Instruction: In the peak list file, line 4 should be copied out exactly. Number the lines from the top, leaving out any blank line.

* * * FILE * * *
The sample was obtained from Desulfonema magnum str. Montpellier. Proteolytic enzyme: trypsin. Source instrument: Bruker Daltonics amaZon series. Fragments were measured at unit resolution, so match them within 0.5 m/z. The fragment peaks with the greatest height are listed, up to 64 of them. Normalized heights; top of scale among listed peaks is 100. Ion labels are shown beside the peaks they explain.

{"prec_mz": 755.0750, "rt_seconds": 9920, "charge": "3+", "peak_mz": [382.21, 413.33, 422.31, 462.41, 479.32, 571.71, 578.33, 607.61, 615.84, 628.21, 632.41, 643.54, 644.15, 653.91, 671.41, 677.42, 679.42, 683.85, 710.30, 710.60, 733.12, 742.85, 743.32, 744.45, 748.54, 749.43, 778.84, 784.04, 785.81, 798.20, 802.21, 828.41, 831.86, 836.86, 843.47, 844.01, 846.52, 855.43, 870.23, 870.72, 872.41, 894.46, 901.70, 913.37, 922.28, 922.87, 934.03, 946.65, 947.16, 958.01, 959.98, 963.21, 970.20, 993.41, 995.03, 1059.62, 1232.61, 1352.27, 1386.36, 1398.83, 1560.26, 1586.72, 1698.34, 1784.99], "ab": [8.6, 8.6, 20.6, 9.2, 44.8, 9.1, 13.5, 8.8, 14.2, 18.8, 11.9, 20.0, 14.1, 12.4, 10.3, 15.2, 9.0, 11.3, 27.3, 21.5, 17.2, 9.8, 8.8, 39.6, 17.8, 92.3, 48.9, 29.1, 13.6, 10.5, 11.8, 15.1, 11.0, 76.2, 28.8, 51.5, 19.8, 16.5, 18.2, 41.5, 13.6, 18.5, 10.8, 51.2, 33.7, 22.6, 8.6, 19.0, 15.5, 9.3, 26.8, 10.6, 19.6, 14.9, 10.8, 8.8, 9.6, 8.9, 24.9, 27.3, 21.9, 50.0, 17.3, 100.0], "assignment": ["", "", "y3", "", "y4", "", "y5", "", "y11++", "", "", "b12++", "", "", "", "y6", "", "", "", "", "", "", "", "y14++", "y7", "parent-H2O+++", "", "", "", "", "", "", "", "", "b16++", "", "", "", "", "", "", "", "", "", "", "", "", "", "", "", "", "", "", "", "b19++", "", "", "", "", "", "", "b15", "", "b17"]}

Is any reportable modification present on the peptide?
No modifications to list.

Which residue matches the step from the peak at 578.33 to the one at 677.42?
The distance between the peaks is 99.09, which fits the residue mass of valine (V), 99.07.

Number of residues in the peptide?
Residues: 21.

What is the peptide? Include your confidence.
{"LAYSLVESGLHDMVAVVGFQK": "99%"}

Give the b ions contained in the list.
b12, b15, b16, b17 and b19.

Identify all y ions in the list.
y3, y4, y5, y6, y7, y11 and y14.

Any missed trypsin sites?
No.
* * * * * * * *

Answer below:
No modifications to list.